State Sen. Gil Keith-Agaran said he sees no conflict between his role as a lawyer and his role as a lawmaker..

A key state senator and lawyer who likely will be a major player in the Maui recovery effort is also positioning himself to play a role in what are expected to be epic court fights over who will be held liable for the devastating Maui fires.

Sen. Gil Keith-Agaran, who represents Wailuku, Kalului and Waihee, appeared Friday in an online “Maui Wildfire Impact Community Discussion,” an event hosted by his law firm and a major mainland firm, Morgan & Morgan.

Morgan & Morgan, which bills itself as “America’s Largest Injury Law Firm,” has already filed a lawsuit against Hawaiian Electric and Maui Electric Co. over the Maui fires. Keith-Agaran’s firm is Takitani Agaran Jorgensen & Wildman.

Sen. Gil Keith-Agaran said his firm has been associated with Morgan & Morgan for a number of years, and he sees no conflict at the moment between his role as a lawyer and his role as a lawmaker. (David Croxford/Civil Beat/2023)

Maui lawyer Tony Takitani essentially used the call to introduce and describe the expertise of Morgan & Morgan, according to Bart Dame, who listened in on the call. Keith-Agaran was on the call but did not say anything, Dame said.

“My read on it is they need local people to vouch for them, and they got Tony and Gil’s firm to do that,” said Dame. He said he tuned in because he respects Takitani and Keith-Agaran, and wanted to learn more about what can be done to help Maui.

Keith-Agaran said his firm has been associated with Morgan & Morgan for a number of years and he sees no conflict at the moment between his role as a lawyer and his role as a lawmaker.

Keith-Agaran said he expects to have a hand in the wildfire litigation, but he does not know if he might end up working on a lawsuit that targets the state in connection with the Aug. 8 fires that left Lahaina and parts of Upcountry in ruins, killing at least 115 people.

“I don’t think we’ve got to the point where we’re looking at who’s going to be added to any kind of litigation other than the entities that have been named so far,” he said.

“If discovery shows that other claims need to be made, then I suppose that could happen, and if that happens, then under the rules of professional responsibility as a lawyer, then I’ll have to make some decisions,” Keith-Agaran said.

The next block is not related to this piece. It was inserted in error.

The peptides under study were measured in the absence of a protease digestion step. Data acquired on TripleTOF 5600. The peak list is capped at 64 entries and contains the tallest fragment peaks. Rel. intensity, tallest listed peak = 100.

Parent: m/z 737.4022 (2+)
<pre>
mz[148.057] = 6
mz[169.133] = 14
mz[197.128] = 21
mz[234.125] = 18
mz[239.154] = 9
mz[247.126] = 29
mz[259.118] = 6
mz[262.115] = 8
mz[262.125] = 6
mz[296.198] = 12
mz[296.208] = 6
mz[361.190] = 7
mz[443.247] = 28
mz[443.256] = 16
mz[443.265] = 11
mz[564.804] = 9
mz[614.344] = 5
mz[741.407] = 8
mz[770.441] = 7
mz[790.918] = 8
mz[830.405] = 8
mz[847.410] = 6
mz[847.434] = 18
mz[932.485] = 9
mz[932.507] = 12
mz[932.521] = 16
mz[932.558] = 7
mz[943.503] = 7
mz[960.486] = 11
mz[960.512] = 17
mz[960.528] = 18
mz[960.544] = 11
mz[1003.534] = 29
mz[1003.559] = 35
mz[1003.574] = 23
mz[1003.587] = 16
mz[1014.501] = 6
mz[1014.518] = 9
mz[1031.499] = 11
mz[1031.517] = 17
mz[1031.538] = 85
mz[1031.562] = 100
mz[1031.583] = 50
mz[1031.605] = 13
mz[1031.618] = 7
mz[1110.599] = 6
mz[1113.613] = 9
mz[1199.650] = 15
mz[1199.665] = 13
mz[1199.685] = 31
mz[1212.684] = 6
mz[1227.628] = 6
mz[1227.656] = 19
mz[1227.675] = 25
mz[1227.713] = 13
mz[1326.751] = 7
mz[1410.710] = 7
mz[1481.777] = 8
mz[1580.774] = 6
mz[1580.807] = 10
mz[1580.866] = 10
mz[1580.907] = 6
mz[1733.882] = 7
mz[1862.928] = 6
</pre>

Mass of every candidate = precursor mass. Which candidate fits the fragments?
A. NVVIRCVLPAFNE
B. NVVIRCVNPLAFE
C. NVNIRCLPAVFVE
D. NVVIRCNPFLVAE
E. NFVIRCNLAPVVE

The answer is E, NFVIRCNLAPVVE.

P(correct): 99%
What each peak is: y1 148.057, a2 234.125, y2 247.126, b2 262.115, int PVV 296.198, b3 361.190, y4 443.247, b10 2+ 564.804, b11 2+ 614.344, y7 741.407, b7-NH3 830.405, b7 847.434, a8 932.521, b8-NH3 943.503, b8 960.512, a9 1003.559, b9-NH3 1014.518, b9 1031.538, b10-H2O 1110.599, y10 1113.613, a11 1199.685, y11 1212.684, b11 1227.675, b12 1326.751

“At this point, I don’t think anyone knows who’s going to be sued other than (Hawaiian Electric) and its subsidiaries,” he said. “If an actual conflict arises, then I’ll have to take the proper steps at that point.”

Keith-Agaran said he discussed his potential role in fire-related litigation with Robert Harris, the executive director of the State Ethics Commission, and with the state Office of Disciplinary Counsel. But Keith-Agaran said he has not asked for formal opinions on the matter.

Harris said in an interview that the state ethics code does permit a state lawmaker who is an attorney to sue the state. Lawmakers can also negotiate settlements with the state Attorney General’s Office, according to commission advisory opinions.

The state ethics code prohibits state employees or lawmakers from assisting “any person or business or act(ing) in a representative capacity before any state or county agency for a contingent compensation in any transaction involving the State.”

Hawaiian Electric Co. and Maui Electric Co. are facing multiple lawsuits over the Maui fires. (David Croxford/Civil Beat/2023)

However, the ethics commission historically has held that the state Judiciary is not a “state agency” by legal definition, Harris said, which clears the way for lawmakers who are lawyers to participate in legal actions targeting or involving the state.

Another concern raised by some lawmakers is that Keith-Agaran might gather information in his role as a lawmaker that would make it easier for him and his associates to sue the state.

But Harris said the ethics code in HRS 84-12 prohibits state employees including lawmakers from using confidential information they have obtained through their official duties for their “own personal gain or for the benefit of anyone.”